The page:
Despite the pessimism all around, most contractors have strong order books and there are few reports of projects being cancelled or delayed. Peter Fordham of Davis Langdon reports
01 Executive summary
Tender price index
Building prices in Greater London rose steadily in 2007 and ended the year 6% up on the previous year. Most regions had a similar rate of inflation. The faltering economy may eventually cut private sector construction but prices are forecast to rise by 4-7% in 2008.
Building cost index
The building cost index rose 4.9% over the year to the fourth quarter 2007, the lowest annualised figure since early 2004. It is forecast to rise again over the next year as higher labour awards are implemented in the latter half of the year.
Retail prices index
The retail prices index (RPI) ended the year registering a 4% annual inflation rate, a similar level to the past six months, but double that recorded by the consumer prices index. RPI is forecast to fall to 2.5% by the end of 2008.
02 Trends and forecast
The economic news may be full of stories about the faltering economy, falling house prices and job losses but construction prices finished 2007 in rising mood. They rose 1.5% in the fourth quarter, maintaining the momentum of the year. Year-on-year prices rose 6% in Greater London, although inflation in some micro-markets, such as City office development, have exceeded this, with prices reflecting a workload that predates the current credit squeeze.
Most of the country remains hot, nowhere more so than the London offices market. Nationally, new work output last year was worth 3-4% more than in 2006. A third of the rise was attributable directly to offices, many of them in central London.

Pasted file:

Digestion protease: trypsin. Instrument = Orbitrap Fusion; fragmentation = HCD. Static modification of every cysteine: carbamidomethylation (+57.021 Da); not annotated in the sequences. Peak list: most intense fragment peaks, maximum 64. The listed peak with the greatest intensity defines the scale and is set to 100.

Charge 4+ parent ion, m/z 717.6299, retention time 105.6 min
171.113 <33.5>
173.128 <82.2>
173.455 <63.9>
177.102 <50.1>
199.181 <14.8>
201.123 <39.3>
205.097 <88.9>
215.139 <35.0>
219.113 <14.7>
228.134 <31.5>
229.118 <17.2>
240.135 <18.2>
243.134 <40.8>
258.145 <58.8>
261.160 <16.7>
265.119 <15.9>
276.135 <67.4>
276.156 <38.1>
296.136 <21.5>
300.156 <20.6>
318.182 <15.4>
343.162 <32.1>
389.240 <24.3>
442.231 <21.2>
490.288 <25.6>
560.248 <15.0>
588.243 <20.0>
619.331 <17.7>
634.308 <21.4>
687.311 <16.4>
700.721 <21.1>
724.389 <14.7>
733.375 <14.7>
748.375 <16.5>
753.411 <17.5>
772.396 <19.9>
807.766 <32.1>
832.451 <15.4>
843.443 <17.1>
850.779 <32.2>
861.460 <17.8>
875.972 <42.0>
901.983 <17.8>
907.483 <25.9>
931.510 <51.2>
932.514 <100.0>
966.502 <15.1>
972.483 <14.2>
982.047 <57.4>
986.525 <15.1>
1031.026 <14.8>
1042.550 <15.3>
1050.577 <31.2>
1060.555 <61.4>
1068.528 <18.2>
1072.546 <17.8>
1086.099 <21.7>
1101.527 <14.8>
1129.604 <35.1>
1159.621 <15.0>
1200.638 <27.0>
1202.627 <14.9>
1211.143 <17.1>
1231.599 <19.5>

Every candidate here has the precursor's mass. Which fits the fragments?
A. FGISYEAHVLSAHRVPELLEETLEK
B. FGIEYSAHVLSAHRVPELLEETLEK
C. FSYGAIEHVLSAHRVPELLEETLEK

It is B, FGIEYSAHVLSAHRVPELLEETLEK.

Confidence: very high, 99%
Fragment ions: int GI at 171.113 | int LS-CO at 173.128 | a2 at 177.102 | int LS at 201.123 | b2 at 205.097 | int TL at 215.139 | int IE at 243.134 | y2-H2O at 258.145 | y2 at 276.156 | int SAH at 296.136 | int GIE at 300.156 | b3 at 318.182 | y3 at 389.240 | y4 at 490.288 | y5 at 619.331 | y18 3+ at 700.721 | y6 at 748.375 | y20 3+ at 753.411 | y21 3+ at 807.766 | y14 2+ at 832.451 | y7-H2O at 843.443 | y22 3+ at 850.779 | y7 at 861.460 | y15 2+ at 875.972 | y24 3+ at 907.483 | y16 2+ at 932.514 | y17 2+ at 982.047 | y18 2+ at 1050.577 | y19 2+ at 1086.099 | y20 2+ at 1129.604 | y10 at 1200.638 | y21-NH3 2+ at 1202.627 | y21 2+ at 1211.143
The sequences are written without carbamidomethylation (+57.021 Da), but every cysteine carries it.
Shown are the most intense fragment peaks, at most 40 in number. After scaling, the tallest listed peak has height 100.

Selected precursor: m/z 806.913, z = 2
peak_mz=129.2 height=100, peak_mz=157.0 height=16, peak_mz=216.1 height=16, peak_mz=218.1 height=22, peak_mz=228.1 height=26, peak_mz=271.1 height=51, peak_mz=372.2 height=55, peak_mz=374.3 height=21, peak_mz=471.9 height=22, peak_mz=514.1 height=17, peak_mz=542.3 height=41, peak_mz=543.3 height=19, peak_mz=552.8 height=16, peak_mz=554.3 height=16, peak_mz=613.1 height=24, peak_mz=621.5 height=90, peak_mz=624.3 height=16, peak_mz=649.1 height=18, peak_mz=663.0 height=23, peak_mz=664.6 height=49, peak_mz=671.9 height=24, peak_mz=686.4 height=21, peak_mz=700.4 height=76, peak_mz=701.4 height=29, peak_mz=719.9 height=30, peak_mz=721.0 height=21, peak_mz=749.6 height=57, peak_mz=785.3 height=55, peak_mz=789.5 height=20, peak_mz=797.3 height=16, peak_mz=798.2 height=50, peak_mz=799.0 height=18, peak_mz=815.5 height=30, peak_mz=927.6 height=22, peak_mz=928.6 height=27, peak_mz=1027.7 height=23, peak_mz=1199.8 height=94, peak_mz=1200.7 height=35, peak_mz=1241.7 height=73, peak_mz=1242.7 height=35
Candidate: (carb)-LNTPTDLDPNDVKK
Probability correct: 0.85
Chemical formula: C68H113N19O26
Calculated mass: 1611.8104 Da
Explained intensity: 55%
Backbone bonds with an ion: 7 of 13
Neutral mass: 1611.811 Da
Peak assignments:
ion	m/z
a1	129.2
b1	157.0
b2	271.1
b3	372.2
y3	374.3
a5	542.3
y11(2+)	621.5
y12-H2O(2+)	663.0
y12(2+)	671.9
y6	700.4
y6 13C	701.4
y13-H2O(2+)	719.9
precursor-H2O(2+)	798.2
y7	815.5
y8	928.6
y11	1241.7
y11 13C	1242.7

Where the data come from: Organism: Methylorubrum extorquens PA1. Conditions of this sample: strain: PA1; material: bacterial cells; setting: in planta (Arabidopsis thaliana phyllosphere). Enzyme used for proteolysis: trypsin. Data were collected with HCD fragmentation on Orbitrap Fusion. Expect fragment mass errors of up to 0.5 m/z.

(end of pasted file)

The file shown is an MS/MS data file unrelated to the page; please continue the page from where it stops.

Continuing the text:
But new orders obtained by contractors in the second half of 2007 stumbled compared with the first half and were worth about 7% less in real terms. The first half maintained the growth of the previous two years – a 6% year on year increase. The slowdown in the second half was felt in every sector equally, and may be attributable to the credit crunch that started last summer (see below). The reduction in orders may presage a slowdown in activity over the next two years.
The Construction Products Association recently cut its forecast of growth in 2008 to about 1%. Small and medium-size schemes continue to attract interest but larger, complex schemes are having difficulty attracting tenders. Contractors still prefer two-stage tenders but there may be more interest in single-stage tendering than
before, owing to contractors’ nervousness about the market. As the year progresses, tightening of overheads by contractors to secure future workload is expected.
Curtain walling supply continues to create concern. Fewer contractors at the top end of the market means clients are dependent on manufacturing slots in factories. Long lead times for glass further complicates matters. This year, clients will end up paying more for bespoke curtain walling from Europe, as the pound continues to slide against the euro.